Matthew Gertner proposes that all XULRunner applications (including Firefox) should share the same XULRunner instance.
While it's very natural on Linux, I don't think it's reasonable on Windows and Mac to expect multiple application to run on the same runtime. That would force Mozilla to keep backward-compatibility, and that's a big pain in the neck. Ask Microsoft about backward compatibility in Windows: over the year, they had to simulate bugs from older Windows versions to prevent breaking older applications.
Imagine Firefox 3.1 is released, and requires a newer version of XULRunner. You install Firefox 3.1, in order to do that you upgrade your XULRunner. Well, the Songbird folks may not have tested their bird with the latest XULRunner, and it may break. If it does, you're stuck: either you give up on the latest Firefox, either you give up on Songbird.
That works on Linux because a single actor (the distribution) gets to pick what version to include, test to make sure it works, and patch stuff if necessary. In the Windows and Mac world, there is no one single repository and people get their software directly from upstream, so if you go down the path of dependencies it's going to be a hell of conflicts... Unless Mozilla guarantees a full backward-compatibility, which is a lot of work because it requires testing.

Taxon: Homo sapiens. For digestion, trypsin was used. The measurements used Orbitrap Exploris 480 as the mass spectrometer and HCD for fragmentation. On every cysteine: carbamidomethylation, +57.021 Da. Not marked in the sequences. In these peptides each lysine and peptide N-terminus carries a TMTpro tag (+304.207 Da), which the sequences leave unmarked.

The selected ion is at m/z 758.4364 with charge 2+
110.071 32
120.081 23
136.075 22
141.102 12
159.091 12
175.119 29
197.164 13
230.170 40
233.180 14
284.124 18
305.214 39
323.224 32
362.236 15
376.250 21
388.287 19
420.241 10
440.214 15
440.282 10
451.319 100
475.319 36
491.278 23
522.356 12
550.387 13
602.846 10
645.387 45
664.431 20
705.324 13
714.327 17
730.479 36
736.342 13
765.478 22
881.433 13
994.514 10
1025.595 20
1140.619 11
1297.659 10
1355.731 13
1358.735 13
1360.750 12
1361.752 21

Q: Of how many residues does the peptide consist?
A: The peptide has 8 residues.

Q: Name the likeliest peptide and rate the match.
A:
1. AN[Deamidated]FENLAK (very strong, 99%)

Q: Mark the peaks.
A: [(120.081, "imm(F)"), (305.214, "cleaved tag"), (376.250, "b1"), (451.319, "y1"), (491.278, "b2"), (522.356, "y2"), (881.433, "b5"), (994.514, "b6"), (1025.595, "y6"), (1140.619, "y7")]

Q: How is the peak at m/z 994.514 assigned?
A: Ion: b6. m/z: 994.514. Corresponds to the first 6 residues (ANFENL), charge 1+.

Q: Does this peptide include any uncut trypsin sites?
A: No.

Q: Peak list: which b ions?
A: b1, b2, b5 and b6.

Of course, that doesn't mean applications shouldn't be designed to allow runtime sharing. But I can guarantee that even when that happen, everyone (Firefox, Songbird, Thunderbird) will be bundling their own XULRunner runtime, just like they're doing today... Except for the Linux distributions.